“THEM”: Stalin’s Polish Puppets. By Teresa Toranska. Translated by Agnierzka Kolukowska. Harper & Row. 384 pp. $22.95.
What price is Poland paying for its Stalinist heritage? In 1981, during the heyday of Solidarity when everybody was looking at the present or, with fingers crossed, to the future, Teresa Toranska, a bright and persistent young Polish journalist, decided to probe her country’s recent past. For four years she interviewed as many surviving leaders of Poland’s first postwar decade as would agree to talk to her. It was high time for such a project since her potential subjects were already in their seventies or early eighties. The resulting book, originally commissioned by an official Polish publisher who eventually decided against issuing it, became a samizdat best seller in Poland. It has now appeared in the United States in a slightly abridged version consisting of five interviews. Among these are lengthy dialogues with Edward Ochab, who, after a long Stalinist period, presided in October 1956 over the transfer of power to the rehabilitated Wladyslaw Gomulka; with Stefan Staszewski, who, as party boss for the Warsaw region, also played a role in that “Spring in October”; and, last but not least, with Jakub Berman, who, as the man in charge of ideology and security, was one of the ruling Troika (together with Boleslaw Bierut, the party chief, and Hilary Minc, the economist) in the worst years of the Moscow-sponsored dictatorship.
European reviewers of the book have emphasized either its spicy details–Berman dancing with Vyacheslav Molotov in front of a smiling Stalin at one of his late-night parties–or its trivial ones–the brief portrait of Julia Minc, a bigoted and unrepentant old woman who figures in the book in part because she was the economist’s widow and also because she describes how “they,” the rulers, lived in relatively privileged but almost total isolation. But the book is far more interesting than such details can suggest. It contains much valuable material for future historians–notably on China’s role in the 1956 crisis, on Russian methods of control, on Khrushchev’s attitude toward anti-Semitism and especially on the thinking of Poland’s nominal leaders, so mighty and yet so powerless. Indeed, the book contains all the ingredients of a major tragedy, although the reader does have to be aware of certain of its biases and limitations.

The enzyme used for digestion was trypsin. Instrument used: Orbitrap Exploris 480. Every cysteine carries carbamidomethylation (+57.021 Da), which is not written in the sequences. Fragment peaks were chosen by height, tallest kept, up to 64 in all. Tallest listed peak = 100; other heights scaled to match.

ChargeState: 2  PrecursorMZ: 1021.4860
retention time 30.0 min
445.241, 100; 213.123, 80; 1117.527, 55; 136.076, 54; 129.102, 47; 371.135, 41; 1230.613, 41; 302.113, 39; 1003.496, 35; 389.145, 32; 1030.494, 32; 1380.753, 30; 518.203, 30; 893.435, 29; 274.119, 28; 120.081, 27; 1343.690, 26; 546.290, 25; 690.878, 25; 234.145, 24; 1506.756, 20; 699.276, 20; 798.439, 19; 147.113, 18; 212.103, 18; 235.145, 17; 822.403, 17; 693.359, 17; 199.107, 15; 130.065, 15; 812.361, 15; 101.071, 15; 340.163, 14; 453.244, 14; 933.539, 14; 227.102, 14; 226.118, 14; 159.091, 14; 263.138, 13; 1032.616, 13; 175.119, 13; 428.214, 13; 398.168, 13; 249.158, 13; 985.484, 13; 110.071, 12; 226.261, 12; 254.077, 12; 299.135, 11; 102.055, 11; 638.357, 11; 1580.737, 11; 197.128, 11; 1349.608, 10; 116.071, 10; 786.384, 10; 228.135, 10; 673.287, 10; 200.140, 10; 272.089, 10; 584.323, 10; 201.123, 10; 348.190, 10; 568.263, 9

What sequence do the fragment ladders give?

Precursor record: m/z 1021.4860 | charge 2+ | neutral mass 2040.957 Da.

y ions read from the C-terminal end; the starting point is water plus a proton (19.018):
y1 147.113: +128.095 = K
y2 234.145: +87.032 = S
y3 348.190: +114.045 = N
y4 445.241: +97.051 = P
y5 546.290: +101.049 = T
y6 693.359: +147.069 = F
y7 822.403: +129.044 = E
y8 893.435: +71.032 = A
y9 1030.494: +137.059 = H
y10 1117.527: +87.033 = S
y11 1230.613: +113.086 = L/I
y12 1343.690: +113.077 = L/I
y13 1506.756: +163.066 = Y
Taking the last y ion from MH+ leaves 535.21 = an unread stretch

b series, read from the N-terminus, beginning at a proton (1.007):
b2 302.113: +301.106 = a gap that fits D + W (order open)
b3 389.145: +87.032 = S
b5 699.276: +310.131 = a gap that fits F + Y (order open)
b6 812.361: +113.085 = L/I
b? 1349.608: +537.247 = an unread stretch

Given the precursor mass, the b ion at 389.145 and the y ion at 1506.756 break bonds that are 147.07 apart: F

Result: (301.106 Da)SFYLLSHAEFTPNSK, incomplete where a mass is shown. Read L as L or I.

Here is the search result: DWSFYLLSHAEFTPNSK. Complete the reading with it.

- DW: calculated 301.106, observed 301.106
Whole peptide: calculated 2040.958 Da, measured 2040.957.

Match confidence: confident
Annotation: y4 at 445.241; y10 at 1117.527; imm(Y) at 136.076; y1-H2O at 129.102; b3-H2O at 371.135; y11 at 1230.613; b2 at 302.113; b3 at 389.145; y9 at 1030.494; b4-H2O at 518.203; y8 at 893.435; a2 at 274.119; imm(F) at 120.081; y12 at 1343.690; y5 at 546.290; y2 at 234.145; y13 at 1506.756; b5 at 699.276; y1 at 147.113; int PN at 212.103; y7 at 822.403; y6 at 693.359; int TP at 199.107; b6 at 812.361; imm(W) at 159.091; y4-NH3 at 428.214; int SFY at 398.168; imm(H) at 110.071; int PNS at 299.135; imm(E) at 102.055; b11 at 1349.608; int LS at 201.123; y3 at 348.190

The first point to be clarified is that “them” should not be taken as an anti-Semitic reference even though four out of the five people interviewed here happen to be Jewish. It is true that the 3.5 million or so Jews in prewar Poland were an oppressed minority and that many of them were naturally attracted to socialism’s idea of universal social justice. After Hitler’s holocaust, Poland’s Jewish’ community had almost vanished, but many of the leaders who arrived from exile in Russia, where racism had not been a key criterion in Stalin’s purging of the Polish Communist Party, were Jewish. Nevertheless, the ratio of four Jews to one non-Jew in Toranska’s sample is accidental. Some of the leaders had died. Many more–Gornulka, Stanislaw Radkiewicz (the Minister of Security) and General Mieczyslaw Moczar–refused to talk.